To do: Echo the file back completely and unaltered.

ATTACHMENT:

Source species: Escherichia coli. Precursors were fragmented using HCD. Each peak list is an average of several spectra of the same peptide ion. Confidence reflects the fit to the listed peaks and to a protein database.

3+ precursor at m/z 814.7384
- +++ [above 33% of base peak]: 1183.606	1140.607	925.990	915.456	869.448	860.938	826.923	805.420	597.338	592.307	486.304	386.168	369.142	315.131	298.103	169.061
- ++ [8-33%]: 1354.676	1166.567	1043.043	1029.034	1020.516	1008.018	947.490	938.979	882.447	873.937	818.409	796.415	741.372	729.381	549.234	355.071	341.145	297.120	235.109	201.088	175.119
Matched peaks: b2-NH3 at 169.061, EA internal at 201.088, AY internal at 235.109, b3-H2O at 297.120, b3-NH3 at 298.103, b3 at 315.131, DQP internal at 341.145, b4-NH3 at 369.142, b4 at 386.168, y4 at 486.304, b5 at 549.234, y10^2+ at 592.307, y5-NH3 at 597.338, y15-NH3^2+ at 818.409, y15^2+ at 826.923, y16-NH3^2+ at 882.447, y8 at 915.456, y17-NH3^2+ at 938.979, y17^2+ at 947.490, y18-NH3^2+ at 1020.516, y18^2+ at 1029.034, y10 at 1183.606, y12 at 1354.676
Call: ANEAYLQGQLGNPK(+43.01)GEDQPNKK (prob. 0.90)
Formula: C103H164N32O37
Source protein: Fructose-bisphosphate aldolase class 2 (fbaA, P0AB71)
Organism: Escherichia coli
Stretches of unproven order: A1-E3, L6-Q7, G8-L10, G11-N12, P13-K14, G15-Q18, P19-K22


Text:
Source species: Escherichia coli. Precursors were fragmented using HCD. Each peak list is an average of several spectra of the same peptide ion. Confidence reflects the fit to the listed peaks and to a protein database.

3+ precursor at m/z 814.7384
- +++ [above 33% of base peak]: 1183.606	1140.607	925.990	915.456	869.448	860.938	826.923	805.420	597.338	592.307	486.304	386.168	369.142	315.131	298.103	169.061
- ++ [8-33%]: 1354.676	1166.567	1043.043	1029.034	1020.516	1008.018	947.490	938.979	882.447	873.937	818.409	796.415	741.372	729.381	549.234	355.071	341.145	297.120	235.109	201.088	175.119
Matched peaks: b2-NH3 at 169.061, EA internal at 201.088, AY internal at 235.109, b3-H2O at 297.120, b3-NH3 at 298.103, b3 at 315.131, DQP internal at 341.145, b4-NH3 at 369.142, b4 at 386.168, y4 at 486.304, b5 at 549.234, y10^2+ at 592.307, y5-NH3 at 597.338, y15-NH3^2+ at 818.409, y15^2+ at 826.923, y16-NH3^2+ at 882.447, y8 at 915.456, y17-NH3^2+ at 938.979, y17^2+ at 947.490, y18-NH3^2+ at 1020.516, y18^2+ at 1029.034, y10 at 1183.606, y12 at 1354.676
Call: ANEAYLQGQLGNPK(+43.01)GEDQPNKK (prob. 0.90)
Formula: C103H164N32O37
Source protein: Fructose-bisphosphate aldolase class 2 (fbaA, P0AB71)
Organism: Escherichia coli
Stretches of unproven order: A1-E3, L6-Q7, G8-L10, G11-N12, P13-K14, G15-Q18, P19-K22